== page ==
On November 14, the Swiss Supreme Court (in a ruling published on November 27) dismissed a claim filed by Youssef Nada to be removed along with several entities, including Al Taqwa Bank, from the Swiss Decree of October 2, 2000, implementing UN sanctions against individuals and entities associated with Osama Bin laden, Al Qaeda and the Taliban.
Youssef Nada justified his claim that he should be removed from the list, with the decision of the Swiss Federal Prosecutor of 31 May 2005 to drop the charges against him and Al Taqwa Bank, following a criminal investigation on Al Taqwa opened in October 2001.
The Supreme Court, referring to previous judgments of the European Court of Justice (ECJ), ruled that the Swiss sanctions were not “autonomous”, but the result of the “binding effect” of the decisions of the UN Security Council taken under Chapter VII of the UN Charter. This decision “not only prevails over the domestic law of the member states, but also over any other obligations from international conventions, according to article 103 of the Charter”. The Court therefore ruled that “the global uniform application of UN sanctions would be jeopardized if the courts of individual member states could amend or reverse sanctions against individuals or entities because of possible violations of fundamental rights under the European Convention of Human Rights and the UN International Covenant on Civil and Political Rights”.
Following previous ECJ rulings, the Court stated that the binding effect of UNSC decisions could only be limited by a norm of “jus cogens”, mandatory fundamental provisions of the international law applicable to all international legal entities, including the organs of the UN.
Regarding Nada’s claim that UN sanctions were adopted in contradiction to norms of jus cogens (usually referring to basic human rights) the Court ruled that “fundamental rights (such as property rights, rights of defense and the right to effective judicial protection) are not absolute”. It further stated that the UN sanction mechanism was limited in its nature and time and provides a delisting process.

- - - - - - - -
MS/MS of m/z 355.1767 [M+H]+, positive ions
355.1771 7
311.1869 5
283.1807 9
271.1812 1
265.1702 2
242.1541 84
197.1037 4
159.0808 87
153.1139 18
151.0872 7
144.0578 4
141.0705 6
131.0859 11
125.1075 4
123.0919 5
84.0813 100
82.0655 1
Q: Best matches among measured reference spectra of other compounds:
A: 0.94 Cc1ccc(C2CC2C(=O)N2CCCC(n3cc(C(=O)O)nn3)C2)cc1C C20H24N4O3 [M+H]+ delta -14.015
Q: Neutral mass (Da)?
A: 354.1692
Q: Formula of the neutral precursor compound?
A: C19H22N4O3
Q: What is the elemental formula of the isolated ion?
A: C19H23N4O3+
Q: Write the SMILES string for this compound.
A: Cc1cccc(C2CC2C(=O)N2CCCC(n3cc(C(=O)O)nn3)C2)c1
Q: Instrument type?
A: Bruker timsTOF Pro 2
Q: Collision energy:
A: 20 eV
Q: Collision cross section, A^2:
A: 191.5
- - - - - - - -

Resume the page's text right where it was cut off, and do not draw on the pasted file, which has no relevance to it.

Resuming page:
The Court found that the procedural guarantees raised by the plaintiff as ineffective in the case of the UN sanctions (right to a fair trial and right to an effective remedy) were not considered as “core provisions of international human rights conventions”. In fact, article 15-2 of the European Convention on Human Rights excluded such provisions from the norms for which no derogations are admitted. Therefore, the Court concluded that such norms were not “jus cogens”.
Interestingly, the same day of the Swiss Supreme Court ruling, the U.S. government and the UN decided to remove another Al Taqwa director, Ahmed Idris Nasreddin, from the terrorist sanctions list.
According to a statement of the U.S. Treasury Department, the decision was taken because Mr Nasreddin “no longer fits the criteria for designation” after he has submitted signed statements to the Office of Foreign Assets Control certifying that he has terminated any business relationships with Nada, Bank al Taqwa, “and any other designated individuals and entities, and that he will have no such dealings in the future.” “In the event that Mr. Nasreddin recommences his support for designated terrorist entities, OFAC will not hesitate to re-designate him,” the Treasury statement said. Is Youssef Nada next?
The Swiss Supreme Court ruling is available in its original German language (tf_youssef_nada.pdf).